Research on Treating Depression with Probiotics
Depression is known to be one of the gravest mental health conditions in America affecting almost 7% of the population.
Research on the effects of gut microbiome on depression and other mental conditions have found significant benefits of probiotics in preventing and treating depression.
To better explore the connection between gut bacteria and mental health, researchers exposed mice to a variety of stressful conditions and then compared their digestive systems, before and after the stress test.
They found a significant drop in the levels of bacteria Lactobacillus after the mice were put through the stress activities.
In the same test, the mice were given probiotic supplements including Lactobacillus. A single strain was found to influence their mood and uplift spirits. The researchers went a step further to analyze the effects on a biochemical level.
Depression in mice has long been associated with a metabolite called Kynurenine. It is found to set in mice with high levels of Kynurenine. This metabolite is inversely related to the Lactobacillus bacteria.
Lower the levels of Lactobacillus in the gut, higher Kynurenine the mice had. Major loss of Lactobacillus was found in the gut of mice when chances of becoming depressed were higher.
Another randomized, double-blind, placebo controlled clinical study found probiotic pills consisting of Lactobacillus acidophilus, Lactobacillus casei, and Bifidobacterium bifidum (2 billion CFUs each), to significantly decrease depression.
In addition, the pills lowered insulin levels, insulin resistance, and systemic inflammation as measured by hs-CRP.
Probiotics containing Lactobacillus helveticus and Bifidobacterium longum were also found to have positive effects on depression, stress, anxiety, and coping strategies. Few strains of Lactobacillus plantarum have also been known to increase dopamine and serotonin levels in the body.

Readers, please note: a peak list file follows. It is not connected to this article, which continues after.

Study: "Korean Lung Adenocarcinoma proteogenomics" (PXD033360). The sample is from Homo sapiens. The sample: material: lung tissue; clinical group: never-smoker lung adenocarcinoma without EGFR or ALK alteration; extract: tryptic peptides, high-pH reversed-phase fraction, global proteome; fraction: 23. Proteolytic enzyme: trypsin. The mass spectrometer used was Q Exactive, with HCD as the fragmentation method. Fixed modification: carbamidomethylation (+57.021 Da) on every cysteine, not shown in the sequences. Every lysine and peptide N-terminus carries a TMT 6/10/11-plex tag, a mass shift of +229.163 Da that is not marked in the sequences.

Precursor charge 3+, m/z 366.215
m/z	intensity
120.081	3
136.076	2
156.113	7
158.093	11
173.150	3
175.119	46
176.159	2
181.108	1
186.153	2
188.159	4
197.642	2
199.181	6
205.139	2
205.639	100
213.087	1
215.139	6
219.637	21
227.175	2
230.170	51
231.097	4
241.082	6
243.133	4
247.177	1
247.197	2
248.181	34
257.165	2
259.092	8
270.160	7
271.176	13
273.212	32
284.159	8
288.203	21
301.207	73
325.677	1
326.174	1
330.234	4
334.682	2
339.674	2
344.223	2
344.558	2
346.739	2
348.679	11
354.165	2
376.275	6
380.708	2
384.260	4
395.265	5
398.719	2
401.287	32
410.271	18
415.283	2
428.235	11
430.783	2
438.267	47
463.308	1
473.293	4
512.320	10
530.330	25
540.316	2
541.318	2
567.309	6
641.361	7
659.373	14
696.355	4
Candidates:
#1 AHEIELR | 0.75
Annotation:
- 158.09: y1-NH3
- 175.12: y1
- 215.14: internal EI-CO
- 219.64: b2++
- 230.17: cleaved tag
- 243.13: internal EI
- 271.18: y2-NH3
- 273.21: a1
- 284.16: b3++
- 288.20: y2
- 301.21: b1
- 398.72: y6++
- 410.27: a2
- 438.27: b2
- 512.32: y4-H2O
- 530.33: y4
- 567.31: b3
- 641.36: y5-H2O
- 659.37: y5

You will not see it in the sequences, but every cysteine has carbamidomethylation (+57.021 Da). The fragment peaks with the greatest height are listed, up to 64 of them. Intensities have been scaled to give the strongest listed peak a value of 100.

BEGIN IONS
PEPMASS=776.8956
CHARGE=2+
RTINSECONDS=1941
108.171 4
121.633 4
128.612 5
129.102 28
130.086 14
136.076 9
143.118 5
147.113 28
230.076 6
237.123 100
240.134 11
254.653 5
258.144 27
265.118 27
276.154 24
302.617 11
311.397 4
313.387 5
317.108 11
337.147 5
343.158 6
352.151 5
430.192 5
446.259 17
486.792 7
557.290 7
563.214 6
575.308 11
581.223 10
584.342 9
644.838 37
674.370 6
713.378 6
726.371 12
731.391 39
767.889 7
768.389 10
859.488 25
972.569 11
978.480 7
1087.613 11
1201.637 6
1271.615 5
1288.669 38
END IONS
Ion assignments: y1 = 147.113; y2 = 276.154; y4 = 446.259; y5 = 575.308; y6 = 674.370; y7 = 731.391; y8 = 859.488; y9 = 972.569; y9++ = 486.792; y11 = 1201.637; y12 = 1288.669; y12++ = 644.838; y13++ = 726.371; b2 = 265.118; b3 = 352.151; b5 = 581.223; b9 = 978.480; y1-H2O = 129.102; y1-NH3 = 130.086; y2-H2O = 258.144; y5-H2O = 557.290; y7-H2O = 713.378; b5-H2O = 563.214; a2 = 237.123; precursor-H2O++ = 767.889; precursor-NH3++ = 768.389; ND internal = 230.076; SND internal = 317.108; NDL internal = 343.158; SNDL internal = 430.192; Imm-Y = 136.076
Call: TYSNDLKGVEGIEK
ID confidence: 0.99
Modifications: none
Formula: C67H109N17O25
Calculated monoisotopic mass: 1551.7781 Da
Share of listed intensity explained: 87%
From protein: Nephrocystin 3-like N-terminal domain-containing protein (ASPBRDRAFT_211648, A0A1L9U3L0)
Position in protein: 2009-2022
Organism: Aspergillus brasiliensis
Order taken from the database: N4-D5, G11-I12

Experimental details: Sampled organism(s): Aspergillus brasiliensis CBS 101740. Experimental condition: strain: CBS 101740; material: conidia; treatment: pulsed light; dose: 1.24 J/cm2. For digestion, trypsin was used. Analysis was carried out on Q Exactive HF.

This bacteria strain as per multiple studies was found to decrease depression, reduce cortisol and normalize the stress response system (the HPA axis) in mice.
Recently, a team of Iranian scientists made a major breakthrough in determining the effects of probiotics on the symptoms of depression. The 8 week study was randomized and placebo controlled comprising of 40 adults.
The researchers found probiotic supplements to improve most depression related symptoms and significantly reduce inflammation.
Probiotic Rich Foods for Depression
There are numerous probiotic options that can help heal your gut imbalance and keep you healthy, both physically and mentally. These include yogurts, kombucha, sauerkraut, kefir, natto, kimchi, and others. Make sure you eat a high fiber diet along with these probiotics for maximum benefits.
Probiotics are living organisms and require nourishment. Prebiotics, a form of plant fiber, are known to be an excellent source of nourishment for probiotics. These can be included in your diet through dandelion greens, bananas, Jerusalem artichoke, and flax seeds among others.
You may also consider a probiotic and prebiotic supplement to ensure your gut stays healthy. Make sure you choose a reputed brand that includes researched and proven bacteria strains in their formulas.
Always ensure the value of CFUs, expiration date, and storage conditions of probiotic supplements.
Although, studies have shown probiotics to have significant impact on depression and its symptoms, they are still a long way from being recognized as a scientific remedy for treating depression.
However, most research indicates that probiotics may provide a holistic approach to internally healing your state of mind.